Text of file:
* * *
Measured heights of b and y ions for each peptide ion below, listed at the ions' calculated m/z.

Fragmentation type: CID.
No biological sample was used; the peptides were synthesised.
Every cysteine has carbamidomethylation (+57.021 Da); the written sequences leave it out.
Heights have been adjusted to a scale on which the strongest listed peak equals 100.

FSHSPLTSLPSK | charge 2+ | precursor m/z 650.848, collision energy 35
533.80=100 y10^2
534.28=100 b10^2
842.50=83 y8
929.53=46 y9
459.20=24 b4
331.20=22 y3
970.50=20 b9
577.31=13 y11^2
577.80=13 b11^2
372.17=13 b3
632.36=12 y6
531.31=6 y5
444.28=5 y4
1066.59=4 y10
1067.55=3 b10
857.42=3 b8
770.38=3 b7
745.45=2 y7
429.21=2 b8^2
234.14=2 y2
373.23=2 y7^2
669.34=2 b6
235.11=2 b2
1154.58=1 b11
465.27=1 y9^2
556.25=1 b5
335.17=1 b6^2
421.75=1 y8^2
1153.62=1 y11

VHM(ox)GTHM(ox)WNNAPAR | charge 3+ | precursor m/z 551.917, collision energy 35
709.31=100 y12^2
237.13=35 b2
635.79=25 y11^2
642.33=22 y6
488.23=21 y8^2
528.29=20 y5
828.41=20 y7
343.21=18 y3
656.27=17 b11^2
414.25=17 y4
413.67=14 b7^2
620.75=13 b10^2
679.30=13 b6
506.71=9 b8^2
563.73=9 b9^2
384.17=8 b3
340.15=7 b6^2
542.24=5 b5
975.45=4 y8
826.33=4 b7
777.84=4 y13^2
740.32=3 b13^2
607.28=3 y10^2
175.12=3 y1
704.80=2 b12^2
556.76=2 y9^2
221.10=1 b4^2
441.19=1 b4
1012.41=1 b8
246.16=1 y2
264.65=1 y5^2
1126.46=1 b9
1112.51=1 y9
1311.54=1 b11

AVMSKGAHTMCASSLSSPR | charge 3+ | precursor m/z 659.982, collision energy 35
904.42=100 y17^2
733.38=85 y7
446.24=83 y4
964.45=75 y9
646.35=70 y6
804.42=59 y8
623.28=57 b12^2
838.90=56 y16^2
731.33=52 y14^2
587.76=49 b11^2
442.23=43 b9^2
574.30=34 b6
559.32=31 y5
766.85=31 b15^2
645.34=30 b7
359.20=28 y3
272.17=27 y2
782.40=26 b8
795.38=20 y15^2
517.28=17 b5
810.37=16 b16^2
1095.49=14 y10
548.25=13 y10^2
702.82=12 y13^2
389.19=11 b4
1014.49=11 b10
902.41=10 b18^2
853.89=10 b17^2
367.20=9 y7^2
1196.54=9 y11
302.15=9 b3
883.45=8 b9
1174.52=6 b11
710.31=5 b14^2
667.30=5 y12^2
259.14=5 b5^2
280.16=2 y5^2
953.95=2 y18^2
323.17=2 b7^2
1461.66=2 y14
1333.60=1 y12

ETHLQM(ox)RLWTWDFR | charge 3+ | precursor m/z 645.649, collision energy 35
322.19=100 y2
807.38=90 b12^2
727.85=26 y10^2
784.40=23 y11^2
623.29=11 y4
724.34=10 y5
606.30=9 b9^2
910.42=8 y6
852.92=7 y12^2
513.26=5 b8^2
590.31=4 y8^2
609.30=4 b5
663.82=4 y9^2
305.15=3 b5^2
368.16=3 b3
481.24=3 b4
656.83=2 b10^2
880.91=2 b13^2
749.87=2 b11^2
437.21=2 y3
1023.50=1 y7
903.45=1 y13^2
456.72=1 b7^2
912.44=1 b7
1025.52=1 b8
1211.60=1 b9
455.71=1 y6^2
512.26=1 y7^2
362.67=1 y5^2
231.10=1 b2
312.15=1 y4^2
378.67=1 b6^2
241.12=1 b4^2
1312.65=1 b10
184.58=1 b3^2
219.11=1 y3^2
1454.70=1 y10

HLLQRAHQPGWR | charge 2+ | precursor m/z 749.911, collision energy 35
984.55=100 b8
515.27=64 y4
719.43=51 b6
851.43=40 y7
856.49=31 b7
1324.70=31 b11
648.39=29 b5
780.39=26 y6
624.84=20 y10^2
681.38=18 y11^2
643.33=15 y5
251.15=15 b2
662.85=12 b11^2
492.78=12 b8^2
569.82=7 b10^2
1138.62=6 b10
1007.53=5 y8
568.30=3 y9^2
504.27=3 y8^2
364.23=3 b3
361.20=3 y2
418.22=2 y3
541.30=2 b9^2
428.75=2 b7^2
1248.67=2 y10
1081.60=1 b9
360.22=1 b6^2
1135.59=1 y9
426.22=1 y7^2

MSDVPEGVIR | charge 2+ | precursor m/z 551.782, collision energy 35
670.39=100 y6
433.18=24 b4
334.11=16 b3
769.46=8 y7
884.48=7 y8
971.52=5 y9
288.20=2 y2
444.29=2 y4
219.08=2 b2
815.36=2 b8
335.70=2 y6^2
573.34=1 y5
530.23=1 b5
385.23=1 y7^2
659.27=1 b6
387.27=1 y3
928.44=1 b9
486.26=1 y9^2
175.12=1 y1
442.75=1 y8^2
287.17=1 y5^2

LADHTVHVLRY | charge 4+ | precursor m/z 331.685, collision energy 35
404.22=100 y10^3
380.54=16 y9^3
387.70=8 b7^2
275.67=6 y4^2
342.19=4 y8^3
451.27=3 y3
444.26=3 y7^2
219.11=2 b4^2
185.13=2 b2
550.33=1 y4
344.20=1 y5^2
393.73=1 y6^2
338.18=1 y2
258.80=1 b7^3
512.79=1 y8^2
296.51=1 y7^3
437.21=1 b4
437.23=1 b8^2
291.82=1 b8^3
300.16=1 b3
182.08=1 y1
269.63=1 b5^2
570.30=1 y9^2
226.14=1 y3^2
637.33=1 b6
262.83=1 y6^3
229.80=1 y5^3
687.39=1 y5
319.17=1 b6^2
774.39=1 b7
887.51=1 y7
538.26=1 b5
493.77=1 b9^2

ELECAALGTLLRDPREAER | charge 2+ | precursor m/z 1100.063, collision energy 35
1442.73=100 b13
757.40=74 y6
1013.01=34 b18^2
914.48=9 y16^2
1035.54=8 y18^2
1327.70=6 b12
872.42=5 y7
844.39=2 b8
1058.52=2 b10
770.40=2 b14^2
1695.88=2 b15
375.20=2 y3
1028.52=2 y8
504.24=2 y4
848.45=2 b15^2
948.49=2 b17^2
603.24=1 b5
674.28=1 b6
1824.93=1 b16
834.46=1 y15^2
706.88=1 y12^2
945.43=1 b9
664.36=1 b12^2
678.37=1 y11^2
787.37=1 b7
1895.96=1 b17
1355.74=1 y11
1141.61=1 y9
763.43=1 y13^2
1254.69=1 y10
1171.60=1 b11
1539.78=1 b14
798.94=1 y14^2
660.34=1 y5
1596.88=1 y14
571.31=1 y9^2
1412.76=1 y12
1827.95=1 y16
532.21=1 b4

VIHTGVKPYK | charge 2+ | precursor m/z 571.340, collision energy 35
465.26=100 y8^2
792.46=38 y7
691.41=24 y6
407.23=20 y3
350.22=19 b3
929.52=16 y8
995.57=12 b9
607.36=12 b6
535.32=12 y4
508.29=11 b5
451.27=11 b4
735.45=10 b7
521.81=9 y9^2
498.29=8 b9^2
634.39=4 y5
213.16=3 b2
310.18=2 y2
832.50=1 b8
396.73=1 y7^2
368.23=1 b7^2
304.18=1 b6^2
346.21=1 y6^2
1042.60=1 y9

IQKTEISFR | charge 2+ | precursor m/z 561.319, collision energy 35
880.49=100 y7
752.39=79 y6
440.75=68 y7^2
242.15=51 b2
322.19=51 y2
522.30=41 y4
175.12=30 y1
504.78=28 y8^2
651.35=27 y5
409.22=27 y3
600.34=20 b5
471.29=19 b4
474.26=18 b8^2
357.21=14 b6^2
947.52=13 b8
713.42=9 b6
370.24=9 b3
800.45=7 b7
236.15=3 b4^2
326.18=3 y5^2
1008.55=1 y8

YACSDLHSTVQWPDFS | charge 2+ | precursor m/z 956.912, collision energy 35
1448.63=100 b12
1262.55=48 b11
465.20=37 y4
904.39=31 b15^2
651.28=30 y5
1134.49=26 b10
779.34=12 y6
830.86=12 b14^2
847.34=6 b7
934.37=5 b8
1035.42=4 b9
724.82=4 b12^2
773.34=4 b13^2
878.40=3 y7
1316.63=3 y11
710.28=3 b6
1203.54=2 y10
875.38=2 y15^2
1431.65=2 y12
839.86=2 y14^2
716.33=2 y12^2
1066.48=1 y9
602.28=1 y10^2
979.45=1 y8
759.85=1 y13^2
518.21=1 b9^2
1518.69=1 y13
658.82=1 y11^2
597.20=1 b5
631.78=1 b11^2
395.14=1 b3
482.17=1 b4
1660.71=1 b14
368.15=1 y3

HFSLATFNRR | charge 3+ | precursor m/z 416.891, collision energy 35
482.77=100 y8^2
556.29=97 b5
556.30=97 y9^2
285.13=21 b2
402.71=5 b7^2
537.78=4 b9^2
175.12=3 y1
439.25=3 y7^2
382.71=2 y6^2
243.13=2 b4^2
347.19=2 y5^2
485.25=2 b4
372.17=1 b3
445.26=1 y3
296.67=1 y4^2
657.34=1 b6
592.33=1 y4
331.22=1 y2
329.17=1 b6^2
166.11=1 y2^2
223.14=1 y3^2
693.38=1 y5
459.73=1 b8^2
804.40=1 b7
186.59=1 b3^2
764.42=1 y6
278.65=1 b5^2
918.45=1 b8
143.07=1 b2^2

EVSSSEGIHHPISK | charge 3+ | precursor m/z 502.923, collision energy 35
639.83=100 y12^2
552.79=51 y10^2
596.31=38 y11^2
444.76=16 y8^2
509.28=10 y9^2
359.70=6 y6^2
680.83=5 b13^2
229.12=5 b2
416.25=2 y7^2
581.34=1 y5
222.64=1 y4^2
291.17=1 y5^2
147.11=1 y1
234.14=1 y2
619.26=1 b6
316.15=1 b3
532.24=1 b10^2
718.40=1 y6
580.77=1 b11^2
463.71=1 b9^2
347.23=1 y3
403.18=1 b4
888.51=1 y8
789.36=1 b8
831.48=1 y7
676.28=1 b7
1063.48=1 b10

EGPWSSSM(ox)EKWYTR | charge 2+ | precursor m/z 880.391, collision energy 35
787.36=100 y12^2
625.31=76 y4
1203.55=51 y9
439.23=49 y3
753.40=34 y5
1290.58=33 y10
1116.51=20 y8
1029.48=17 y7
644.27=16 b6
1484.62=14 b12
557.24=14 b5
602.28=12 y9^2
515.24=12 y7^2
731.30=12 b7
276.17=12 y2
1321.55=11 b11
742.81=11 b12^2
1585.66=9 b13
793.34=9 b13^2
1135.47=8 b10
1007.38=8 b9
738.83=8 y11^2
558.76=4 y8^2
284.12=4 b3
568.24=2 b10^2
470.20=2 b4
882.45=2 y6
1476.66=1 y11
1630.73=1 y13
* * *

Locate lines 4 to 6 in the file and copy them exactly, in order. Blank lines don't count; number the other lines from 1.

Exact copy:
Every cysteine has carbamidomethylation (+57.021 Da); the written sequences leave it out.
Heights have been adjusted to a scale on which the strongest listed peak equals 100.

FSHSPLTSLPSK | charge 2+ | precursor m/z 650.848, collision energy 35